Bill Narum

Austin native, Bill Narum (narum) was at the forefront of nearly every advancement in the arts since he was born in the Texas state capital to two UT students who became professional artists.

narum’s began his professional career with sleek pen-and-inks of Houston’s sixties counterculture, where his album covers, poster art, T-shirts and political cartooning became synonymous with it’s counter culture movement in the late 1960s and early 1970s. He later co-founded radio station KLOL. narum’s trade mark signature is recognized world wide for the artwork and staging he created for “that little ol’ band from Texas” – ZZ Top.

In the early 1970s, narum returned to Austin to join with fellow Sheauxnough Studio artists in creating artwork for the underground press and various music venues, including the famous concert hall Armadillo World Headquarters. narum opened GOGO Studios in the 1980s to service Austin’s burgeoning music industry producing album covers, posters and logo designs for Stevie Ray Vaughan and many local musicians, clubs and record labels.

In 1988, narum was voted Austin Poster Artist of the Year in the Austin Chronicle’s People’s Choice Awards for his Continental Club poster series.

In 1993, narum was awarded a Certificate of Appreciation from the City of Austin for providing a valued and distinguished service to the public through his artwork. narum’s artwork has been acquired by City and State historical preservation archives and private collectors world wide.

narum began experimenting with computer graphics in the mid-1980s and was also involved with several innovative multimedia and Internet related projects, as well as producing artwork for the music industry.

To everyone’s shock and sorrow, narum died on Wednesday, November 18, 2009. His passing leaves the art and music communities of Texas poorer, as the rich palette of his work that spanned decades and mediums is unparalleled.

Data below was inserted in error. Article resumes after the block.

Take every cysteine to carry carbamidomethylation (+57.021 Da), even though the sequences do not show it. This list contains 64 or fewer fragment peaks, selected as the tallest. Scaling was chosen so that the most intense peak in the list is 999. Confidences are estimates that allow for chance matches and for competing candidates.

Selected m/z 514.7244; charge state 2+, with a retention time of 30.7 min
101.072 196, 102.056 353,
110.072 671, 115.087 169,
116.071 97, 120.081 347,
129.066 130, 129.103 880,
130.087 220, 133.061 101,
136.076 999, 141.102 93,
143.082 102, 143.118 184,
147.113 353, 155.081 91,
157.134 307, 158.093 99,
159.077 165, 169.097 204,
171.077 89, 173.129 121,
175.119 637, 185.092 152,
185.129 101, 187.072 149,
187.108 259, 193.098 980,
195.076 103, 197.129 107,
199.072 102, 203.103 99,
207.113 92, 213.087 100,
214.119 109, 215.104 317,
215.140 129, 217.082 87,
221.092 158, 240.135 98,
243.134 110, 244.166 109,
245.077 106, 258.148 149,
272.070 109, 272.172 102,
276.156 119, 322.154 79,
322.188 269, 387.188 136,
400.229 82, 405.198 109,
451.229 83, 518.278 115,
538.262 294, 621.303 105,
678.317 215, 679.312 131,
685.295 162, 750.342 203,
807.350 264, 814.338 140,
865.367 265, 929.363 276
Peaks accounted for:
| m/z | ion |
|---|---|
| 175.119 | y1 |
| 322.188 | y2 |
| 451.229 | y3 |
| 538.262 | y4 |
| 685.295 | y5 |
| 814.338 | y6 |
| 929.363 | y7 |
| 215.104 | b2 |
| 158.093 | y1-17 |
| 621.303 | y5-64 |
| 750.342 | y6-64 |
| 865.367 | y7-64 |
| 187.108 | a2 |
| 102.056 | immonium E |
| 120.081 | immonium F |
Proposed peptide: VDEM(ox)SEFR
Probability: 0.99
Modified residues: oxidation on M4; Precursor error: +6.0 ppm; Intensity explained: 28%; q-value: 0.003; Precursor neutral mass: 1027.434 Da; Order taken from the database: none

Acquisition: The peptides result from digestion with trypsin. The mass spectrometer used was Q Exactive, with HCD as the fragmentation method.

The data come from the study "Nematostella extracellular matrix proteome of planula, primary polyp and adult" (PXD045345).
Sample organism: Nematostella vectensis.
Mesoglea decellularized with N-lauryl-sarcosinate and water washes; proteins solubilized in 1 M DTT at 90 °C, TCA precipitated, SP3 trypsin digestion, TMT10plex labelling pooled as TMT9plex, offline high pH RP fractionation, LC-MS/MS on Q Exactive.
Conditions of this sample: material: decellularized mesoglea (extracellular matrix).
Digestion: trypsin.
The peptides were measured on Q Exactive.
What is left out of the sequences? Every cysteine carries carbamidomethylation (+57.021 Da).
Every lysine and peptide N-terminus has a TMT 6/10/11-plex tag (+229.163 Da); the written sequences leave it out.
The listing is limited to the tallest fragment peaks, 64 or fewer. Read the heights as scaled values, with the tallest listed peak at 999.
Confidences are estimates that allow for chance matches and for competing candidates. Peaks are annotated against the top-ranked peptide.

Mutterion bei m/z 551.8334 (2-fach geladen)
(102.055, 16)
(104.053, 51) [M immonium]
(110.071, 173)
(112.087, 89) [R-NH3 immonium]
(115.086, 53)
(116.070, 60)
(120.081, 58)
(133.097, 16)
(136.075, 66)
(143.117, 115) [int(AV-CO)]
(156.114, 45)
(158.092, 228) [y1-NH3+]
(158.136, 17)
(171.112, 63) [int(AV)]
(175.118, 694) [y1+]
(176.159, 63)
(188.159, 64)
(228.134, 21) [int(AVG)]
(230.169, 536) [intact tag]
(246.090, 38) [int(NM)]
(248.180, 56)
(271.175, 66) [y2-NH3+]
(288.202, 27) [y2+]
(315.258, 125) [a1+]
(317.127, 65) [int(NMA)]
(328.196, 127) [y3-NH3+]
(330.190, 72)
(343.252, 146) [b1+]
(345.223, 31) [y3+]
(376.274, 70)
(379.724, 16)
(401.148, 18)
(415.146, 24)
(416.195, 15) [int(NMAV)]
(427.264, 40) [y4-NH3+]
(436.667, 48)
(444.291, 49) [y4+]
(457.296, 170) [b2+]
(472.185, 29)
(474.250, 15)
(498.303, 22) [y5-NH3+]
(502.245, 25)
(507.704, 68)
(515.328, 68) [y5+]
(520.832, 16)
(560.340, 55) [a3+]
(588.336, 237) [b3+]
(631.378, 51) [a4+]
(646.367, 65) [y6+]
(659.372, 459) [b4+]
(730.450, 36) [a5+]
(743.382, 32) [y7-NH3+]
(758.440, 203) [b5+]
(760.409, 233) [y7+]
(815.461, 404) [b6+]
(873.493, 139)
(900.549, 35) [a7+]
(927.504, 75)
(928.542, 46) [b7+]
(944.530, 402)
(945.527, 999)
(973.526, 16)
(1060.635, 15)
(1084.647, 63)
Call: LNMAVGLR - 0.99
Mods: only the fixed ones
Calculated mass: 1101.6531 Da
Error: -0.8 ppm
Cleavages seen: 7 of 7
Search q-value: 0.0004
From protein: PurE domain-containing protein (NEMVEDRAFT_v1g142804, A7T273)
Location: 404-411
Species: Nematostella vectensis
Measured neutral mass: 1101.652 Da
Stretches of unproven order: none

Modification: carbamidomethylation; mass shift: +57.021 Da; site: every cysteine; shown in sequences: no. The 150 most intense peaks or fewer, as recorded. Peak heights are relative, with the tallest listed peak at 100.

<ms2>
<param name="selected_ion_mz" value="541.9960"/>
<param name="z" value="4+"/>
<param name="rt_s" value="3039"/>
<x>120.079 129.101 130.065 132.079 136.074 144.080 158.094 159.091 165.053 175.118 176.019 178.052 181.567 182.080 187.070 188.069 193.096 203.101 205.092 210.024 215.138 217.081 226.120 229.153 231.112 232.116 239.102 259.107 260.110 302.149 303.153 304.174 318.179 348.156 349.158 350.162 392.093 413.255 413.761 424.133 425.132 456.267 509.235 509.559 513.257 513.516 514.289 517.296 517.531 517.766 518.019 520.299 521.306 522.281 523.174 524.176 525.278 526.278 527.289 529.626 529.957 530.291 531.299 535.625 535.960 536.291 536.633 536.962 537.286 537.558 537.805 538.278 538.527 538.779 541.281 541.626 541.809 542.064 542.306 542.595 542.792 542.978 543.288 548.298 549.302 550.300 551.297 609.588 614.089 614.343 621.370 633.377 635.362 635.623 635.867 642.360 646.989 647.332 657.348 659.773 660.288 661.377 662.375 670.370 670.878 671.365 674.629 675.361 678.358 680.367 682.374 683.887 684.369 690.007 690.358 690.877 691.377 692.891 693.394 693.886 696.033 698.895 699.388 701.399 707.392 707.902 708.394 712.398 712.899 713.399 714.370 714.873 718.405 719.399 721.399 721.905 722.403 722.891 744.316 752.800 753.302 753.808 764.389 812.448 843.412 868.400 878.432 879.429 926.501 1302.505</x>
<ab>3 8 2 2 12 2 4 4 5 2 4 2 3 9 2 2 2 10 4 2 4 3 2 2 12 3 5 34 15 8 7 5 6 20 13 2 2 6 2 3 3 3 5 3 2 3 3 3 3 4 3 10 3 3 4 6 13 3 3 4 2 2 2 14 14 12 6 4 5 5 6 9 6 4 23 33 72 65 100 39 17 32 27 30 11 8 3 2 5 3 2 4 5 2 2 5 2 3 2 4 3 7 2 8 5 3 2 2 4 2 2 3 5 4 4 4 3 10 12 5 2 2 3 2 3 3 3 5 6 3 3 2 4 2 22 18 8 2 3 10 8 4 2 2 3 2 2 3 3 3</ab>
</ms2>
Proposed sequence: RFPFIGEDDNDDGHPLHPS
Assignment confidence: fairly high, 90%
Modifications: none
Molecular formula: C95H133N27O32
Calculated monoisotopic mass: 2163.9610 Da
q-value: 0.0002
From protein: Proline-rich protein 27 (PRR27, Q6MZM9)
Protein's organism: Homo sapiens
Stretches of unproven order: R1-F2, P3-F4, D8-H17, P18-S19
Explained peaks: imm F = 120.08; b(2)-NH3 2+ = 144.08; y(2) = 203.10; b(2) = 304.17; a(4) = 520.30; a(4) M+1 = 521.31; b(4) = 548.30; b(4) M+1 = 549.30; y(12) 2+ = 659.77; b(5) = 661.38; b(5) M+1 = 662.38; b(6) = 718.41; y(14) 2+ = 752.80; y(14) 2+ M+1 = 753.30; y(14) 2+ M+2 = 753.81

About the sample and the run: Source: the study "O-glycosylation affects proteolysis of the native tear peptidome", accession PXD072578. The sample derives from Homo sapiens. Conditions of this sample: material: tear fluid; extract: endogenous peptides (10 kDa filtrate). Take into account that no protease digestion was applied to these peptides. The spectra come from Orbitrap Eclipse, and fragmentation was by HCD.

narum was the reigning president of the Board of the South Austin Popular Culture Center, a task he performed with the same passion and commitment he gave his graphic and visual art. He was also loved Texas history, ethnomusicology, organic gardening, politics, and constantly sought to better his knowledge and understanding of the world around us.

“Bill Narum’s work is an excellent example of groundbreaking counterculture artwork from the Sixties to present day,” SAMPOC director Leea Mechling told the Austin Chronicle in 2005, when narum was exhibiting at the Center. “He’s applied his talents to radio, newspaper, film, poetry, painting. He’s a major contributor to the cultural dynamics of not only Austin, but Texas, the United States, and the world.”

Hank Alrich, head of the Armadillo Christmas Bazaar, agrees, calling narum, “a virtual brother. Besides sharing a deep appreciation of art, in the business world of graphics, he was ally. I could go to Bill and explain what I needed, might be vague or specific. In either case, he’d come back with something graceful and effective. His death leaves a deep sense of loss.”

narum’s memory will live long in the history of Texas, as appropriate a tribute to his dynamic life and work as can be.

Online Tributes:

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